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Until I can buy one it doesn't much matter.

Though I would say if it was sold stand alone a broken cam wouldn't matter anymore.

2 valves per piston though is old school.
 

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Two valves for "Torque", four valves for "Horsepower" at a higher rpm.

Willie
 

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Qamfree engine Qoros 3 - Guangzhou 2016 - can't buy it yet!

In my opinion, the technology will have very strong backing, from the PRC government, and world investors.

Note in the video the engine being worked on is Chinese and it was in a "Qoros 3 hatchback at the 2016 Guangzhou Motor Show that was showcasing a new Qoros ‘Qamfree’ engine." [sic - from the web]
ot. lolz: I speculate they may have had some ‘qualms’ about the design and seek to assuage the possible design drawbacks with the naming.

Anything to go wrong...: wiki says:
Drawbacks:
"Camless engines are not without their problems. Common issues include high fuel consumption, accuracy at high speed, temperature sensitivity, weight and packaging, high noise, high cost, and unsafe operation if there are electrical problems in the vehicle."​
Possibly more electrical issues applying in a hybrid electric operation, maybe these could be sorted, but still, a bad ground at 6k rpm would be serious at something like 14:1cr that they mention.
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Technical issues will likely be sorted to the point of the main impetus for development, that being less urban pollution.
The PRC's latest 5 Year Plan indicates in part:
"As the country transitions to a more sustainable growth rate, and shifts from manufacturing to consumption, green development is a key priority. The Plan proposes the development of low carbon transportation, stronger infrastructure energy standards, and the use of modern, green technologies to upgrade China’s transportation systems to be more energy efficient. "

So, given the goals to clean up their smogged up cities in face of more private vehicles jamming the roads; coupled with the fact that China has one of the world's largest strategic oil reserves, and that it's the pollution vs. consumption at this point is deemed the problem, then my $0.02 says is it's going into production; or may make a few more millionaires on the stock market. [at expense of late investors.. a game]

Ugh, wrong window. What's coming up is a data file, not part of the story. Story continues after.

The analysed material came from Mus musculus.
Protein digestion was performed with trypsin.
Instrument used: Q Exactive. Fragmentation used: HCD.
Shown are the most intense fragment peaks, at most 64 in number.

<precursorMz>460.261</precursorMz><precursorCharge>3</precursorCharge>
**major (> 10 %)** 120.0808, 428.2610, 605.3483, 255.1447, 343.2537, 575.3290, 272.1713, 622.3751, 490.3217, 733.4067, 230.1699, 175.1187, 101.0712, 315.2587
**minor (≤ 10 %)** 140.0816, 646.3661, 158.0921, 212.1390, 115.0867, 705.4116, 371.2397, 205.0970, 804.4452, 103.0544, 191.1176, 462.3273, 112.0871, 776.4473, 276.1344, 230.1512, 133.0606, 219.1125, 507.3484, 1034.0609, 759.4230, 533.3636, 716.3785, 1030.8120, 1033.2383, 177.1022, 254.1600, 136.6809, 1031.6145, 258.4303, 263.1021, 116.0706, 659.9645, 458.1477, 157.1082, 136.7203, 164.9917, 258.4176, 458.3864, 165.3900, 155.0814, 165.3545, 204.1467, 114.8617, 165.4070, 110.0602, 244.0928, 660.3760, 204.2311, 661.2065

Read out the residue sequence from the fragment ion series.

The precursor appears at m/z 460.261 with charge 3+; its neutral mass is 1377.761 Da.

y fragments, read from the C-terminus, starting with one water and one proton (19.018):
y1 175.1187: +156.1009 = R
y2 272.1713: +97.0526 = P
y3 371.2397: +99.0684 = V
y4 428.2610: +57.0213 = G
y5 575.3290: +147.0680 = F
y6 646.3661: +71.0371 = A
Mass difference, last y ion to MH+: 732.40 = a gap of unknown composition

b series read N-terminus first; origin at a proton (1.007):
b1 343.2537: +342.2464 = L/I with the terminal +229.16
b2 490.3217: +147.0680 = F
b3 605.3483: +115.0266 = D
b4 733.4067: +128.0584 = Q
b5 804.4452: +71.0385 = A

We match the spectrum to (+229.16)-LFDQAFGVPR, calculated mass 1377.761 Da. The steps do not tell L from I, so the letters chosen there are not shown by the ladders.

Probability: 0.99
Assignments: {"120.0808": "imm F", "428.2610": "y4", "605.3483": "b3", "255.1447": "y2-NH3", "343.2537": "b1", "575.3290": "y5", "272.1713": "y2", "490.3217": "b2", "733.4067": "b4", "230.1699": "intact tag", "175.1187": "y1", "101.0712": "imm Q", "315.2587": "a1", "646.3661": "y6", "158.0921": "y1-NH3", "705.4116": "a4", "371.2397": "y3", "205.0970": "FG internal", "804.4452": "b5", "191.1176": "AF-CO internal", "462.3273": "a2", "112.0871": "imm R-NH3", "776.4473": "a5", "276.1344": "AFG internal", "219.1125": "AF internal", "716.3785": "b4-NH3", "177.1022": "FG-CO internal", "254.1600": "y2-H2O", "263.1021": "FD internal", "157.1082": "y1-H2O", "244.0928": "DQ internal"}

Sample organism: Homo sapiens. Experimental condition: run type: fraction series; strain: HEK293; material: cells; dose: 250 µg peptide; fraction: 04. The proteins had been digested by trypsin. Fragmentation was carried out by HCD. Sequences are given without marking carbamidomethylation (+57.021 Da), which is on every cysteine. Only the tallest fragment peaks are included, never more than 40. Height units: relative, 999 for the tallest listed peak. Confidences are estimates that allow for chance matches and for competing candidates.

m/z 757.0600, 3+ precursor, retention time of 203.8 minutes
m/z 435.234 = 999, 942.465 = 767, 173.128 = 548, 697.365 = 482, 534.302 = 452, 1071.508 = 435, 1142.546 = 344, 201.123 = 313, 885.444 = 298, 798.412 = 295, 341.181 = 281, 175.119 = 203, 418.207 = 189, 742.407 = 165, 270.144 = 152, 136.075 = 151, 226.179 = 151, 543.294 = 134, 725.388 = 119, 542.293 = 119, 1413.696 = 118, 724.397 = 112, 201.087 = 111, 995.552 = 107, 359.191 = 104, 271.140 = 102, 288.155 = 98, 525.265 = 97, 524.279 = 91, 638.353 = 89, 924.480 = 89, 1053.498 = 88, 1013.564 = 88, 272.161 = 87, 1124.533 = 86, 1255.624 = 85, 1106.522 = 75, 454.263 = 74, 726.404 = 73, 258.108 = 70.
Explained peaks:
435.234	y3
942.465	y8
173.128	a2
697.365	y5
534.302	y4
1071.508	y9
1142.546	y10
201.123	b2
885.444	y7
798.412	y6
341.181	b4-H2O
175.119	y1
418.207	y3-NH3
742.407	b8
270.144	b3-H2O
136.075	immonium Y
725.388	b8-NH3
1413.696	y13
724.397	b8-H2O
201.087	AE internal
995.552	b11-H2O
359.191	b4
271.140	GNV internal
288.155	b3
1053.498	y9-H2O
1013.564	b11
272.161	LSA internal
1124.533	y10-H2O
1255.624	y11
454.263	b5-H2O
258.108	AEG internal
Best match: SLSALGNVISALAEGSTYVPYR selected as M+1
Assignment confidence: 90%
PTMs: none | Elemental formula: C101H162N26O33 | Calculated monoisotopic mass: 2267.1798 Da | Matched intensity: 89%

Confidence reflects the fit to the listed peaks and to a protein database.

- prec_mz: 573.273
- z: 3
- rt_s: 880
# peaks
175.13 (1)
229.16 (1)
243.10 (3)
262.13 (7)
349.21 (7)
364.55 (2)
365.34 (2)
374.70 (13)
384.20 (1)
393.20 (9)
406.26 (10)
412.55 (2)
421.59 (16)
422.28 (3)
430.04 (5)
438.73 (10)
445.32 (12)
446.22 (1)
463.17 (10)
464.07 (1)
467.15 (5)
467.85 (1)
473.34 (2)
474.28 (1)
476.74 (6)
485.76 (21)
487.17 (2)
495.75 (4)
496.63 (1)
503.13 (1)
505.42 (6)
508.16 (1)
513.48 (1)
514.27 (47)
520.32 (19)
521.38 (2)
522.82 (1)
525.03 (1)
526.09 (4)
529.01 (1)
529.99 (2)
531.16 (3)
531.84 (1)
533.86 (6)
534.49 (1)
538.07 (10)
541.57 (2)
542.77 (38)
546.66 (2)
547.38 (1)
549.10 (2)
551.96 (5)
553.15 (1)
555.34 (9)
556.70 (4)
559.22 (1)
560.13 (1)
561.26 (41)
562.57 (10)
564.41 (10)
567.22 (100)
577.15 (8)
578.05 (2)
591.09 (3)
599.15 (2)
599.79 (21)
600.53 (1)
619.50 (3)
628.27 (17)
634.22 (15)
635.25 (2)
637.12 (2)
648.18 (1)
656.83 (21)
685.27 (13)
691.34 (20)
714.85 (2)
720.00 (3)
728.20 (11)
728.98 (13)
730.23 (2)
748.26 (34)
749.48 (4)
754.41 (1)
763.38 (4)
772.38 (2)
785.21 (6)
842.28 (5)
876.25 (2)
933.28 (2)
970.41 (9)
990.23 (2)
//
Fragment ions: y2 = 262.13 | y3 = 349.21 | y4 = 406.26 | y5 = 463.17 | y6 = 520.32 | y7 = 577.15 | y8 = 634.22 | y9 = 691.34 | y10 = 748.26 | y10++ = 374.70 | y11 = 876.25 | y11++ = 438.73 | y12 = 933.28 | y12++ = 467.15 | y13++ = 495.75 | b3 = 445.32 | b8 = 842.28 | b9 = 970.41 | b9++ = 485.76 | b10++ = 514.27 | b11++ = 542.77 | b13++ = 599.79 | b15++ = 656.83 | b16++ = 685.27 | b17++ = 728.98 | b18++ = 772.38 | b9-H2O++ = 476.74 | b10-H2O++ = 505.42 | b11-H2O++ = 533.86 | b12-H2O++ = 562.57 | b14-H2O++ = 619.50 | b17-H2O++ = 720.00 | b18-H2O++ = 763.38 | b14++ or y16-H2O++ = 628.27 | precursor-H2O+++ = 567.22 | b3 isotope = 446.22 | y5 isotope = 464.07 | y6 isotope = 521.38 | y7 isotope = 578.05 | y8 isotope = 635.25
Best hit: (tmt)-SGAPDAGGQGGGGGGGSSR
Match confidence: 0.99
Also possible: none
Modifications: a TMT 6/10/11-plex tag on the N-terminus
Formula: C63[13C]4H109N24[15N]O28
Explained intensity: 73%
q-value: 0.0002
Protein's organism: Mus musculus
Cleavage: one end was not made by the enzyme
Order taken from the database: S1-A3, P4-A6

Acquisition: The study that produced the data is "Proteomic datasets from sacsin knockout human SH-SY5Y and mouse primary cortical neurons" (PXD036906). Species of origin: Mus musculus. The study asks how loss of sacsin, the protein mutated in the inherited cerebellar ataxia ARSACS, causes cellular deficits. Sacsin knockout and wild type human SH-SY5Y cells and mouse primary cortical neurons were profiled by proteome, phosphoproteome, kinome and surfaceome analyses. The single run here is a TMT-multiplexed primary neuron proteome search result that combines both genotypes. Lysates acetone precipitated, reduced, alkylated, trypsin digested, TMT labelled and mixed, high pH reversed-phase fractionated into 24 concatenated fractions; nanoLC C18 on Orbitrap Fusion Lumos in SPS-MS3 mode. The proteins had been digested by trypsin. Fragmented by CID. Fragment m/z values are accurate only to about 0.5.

The fact it uses more fuel to keep cleaner may be moot in face of collectivist policy directives.

"FWIW" Co-investors on the valvetrain, Kenon Holdings, [50%] also controls Israel Corporation's* investment in the car company Qoros. [<< *the world's largest holding company.]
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The Qoros Auto company has a 1.2L 3-cyl direct injection ICE and a four.
The Qorus 3 chassis [designer: Gert Hildebrand] is the first vehicle in China to merit a 5 star safety rating for Euro crash results.
Qoros are now sold in Slovakia. Their camless engines are not yet in production in the vehicles, but I thinking the "QAMFREE" may have 'a future'.
 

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Discussion Starter #6
Keep in mind konigsegg is involved here and he makes things work. Also it is air, oil operated the solenoid is for control (like vvt) not actuation. Claims less fuel consumption and more hp. Also he has been debugging it for 16 years.
 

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I'm not an engineer but it sure sounds exciting to have that kind of technology being looked at. I imagine it will be incorporated into race engines first and then be brought out for public consumption. Curious to see how reliable it is.
 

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Michael Gluckman's article headline in Autoblog is a bit deceiving at a glance, in that : "Koenigsegg's FreeValve engine tech is finally working - in China"
in fact not and he promptly corrects himself in the first line, admitting from the start:
"Okay, working might be too strong of a term."
You must realize a lot of the hoopla is designed to generate interest in investments, and albeit whereas much information may come from these sources, it should be taken with a grain of salt. Like the title.

As said in my comments above, the PRC "5 year plan" to clean up bad air is a major motivating force, but it isn't in production yet. :rolleyes:
 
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